Reviews


Film Review: Red

Retired CIA agents get dragged back into harness, and the is truth is that they couldn’t be happier in this good-natured action movie spiced up with a dash each of comedy and romance and the combined star power of Bruce Willis, Morgan Freeman, John Malkovich and Helen Mirren.

-By Maitland McDonagh


filmjournal/photos/stylus/154738-Red_Md.jpg

For movie details, please click here.

Retirement and former CIA black-ops superstar Frank Moses (Bruce Willis) just aren’t getting along: He’s bored, restless and so lonely he’s reduced to making up reasons to flirty-phone Kansas City-based pension administrator Sarah Ross (Mary-Louise Parker). Behind her perky façade, the much-younger Sarah is lonely too, and sufficiently disillusioned with the local dating pool to agree to meet Frank in person, even though she’s afraid a face-to-face will ruin a perfectly good fantasy relationship.

So naturally, the night before Frank is set to leave for Kansas City, a hit squad tries to kill him. The casualties include six mercenaries, Frank’s modest ranch house, several Christmas-themed lawn decorations and whatever plans Frank had for his first date with Sarah—he instead sneaks into her house and kidnaps her, hoping to keep her out of harm’s way until he can figure out who’s behind the assassination attempt and, um, resolve their differences through level-headed discussion and grown-up compromises.

Okay, that last bit isn’t true: Frank gets together the old gang and prepares to kick some ass. The old gang consists of Joe Matheson (Morgan Freeman), who breezed through decades worth of covert skullduggery only to wind up with fourth-stage liver cancer in a New Orleans rest home; elegant assassin Victoria (Helen Mirren), who never let her job get in the way of a little hanky-panky; and Marvin Boggs (John Malkovich), a nut job and living proof that just because you’re paranoid doesn’t mean they aren’t out to get you. All are classified “Retired: Extremely Dangerous” by their former employer, hence the title.

It doesn’t take long to figure out that Frank’s predicament has something to do with a murdered New York Times reporter, a fiercely ambitious Company man (Carl Urban) and his icy boss (Rebecca Pigeon), war crimes in 1980s Guatemala, smug arms dealer Alexander Dunning (Richard Dreyfuss) and ambitious Vice President Robert Stanton (Julian McMahon), though working out precisely who did what to whom and why takes up the rest of the running time. Along the way to a blood-spattered happy ending, Victoria is reunited with onetime lover Ivan Simonov (Brian Cox), the Soviet spy she was ordered to kill—“It’s complicated,” says Victoria in her most clipped British tone (Who would dare press her for details?)—and Sarah discovers that being kidnapped, shot at, tied up, drugged, interrogated and threatened by amoral spooks beats the hell out of answering phones on a cubicle farm.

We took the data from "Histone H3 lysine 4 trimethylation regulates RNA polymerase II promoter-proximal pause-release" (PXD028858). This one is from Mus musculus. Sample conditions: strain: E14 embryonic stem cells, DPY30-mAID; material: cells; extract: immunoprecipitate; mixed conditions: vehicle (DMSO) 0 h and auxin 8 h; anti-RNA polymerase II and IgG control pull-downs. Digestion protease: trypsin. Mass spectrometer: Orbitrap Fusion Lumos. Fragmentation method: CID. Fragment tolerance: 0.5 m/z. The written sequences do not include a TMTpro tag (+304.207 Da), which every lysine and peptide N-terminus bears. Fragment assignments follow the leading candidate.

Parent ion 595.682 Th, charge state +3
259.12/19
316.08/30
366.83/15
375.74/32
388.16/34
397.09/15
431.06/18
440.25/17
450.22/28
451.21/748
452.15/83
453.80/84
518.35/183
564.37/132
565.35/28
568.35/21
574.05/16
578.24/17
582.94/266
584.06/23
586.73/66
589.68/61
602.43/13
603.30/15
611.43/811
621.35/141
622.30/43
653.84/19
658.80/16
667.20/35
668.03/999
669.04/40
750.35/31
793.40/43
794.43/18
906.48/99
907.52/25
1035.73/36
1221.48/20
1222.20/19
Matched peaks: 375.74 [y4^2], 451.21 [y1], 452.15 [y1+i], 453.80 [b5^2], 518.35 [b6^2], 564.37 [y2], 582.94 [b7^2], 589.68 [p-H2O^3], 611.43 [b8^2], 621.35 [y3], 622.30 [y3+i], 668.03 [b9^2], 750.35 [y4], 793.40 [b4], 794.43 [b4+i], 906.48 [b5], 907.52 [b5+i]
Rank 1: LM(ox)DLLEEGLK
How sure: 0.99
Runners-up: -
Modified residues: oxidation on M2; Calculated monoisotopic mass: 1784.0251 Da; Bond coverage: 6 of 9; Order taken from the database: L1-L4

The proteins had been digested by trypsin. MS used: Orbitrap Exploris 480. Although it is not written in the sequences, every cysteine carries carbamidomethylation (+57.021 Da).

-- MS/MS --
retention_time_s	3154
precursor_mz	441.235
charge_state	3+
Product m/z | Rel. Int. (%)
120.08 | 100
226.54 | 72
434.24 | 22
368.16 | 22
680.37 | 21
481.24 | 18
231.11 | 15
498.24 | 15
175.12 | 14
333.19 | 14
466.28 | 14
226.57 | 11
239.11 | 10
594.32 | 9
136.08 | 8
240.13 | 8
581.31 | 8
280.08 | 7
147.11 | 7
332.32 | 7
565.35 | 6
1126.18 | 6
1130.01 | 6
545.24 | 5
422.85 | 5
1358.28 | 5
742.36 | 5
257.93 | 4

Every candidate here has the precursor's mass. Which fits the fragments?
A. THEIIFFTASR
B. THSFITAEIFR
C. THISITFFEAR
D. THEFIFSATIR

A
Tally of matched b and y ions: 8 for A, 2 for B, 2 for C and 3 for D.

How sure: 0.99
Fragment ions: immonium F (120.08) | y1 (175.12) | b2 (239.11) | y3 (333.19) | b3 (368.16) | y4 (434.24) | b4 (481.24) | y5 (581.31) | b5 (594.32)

Based on a graphic novel by Warren Ellis and Cully Hamner, Red is nothing more or less than adrenaline-fueled escapism finished with an ingratiating grace note of self-awareness. Red is no sillier than, say, Sylvester Stallone’s The Expendables, but it’s a whole lot juicier because it gives the, shall we say, mature cast the opportunity to whale the bejeesus out of whippersnappers half their age, in part by playing on youthful misconceptions about their elders. Would the elegantly gowned and polished Victoria be able to snow that restricted-area guard long enough to lay him out with a well-placed jab from her steel-reinforced clutch so easily if she were played by, say, Angelina Jolie? Probably not: Moses and company may not be as spry as they used to be, but they’ve got hard-won experience up the wazoo, and know how to bluff, wheedle and MacGyver themselves out of situations the superficially jaded young ’uns don’t even know are situations. Go, grey tigers!


Film Review: Red

Retired CIA agents get dragged back into harness, and the is truth is that they couldn’t be happier in this good-natured action movie spiced up with a dash each of comedy and romance and the combined star power of Bruce Willis, Morgan Freeman, John Malkovich and Helen Mirren.

Oct 15, 2010

-By Maitland McDonagh


filmjournal/photos/stylus/154738-Red_Md.jpg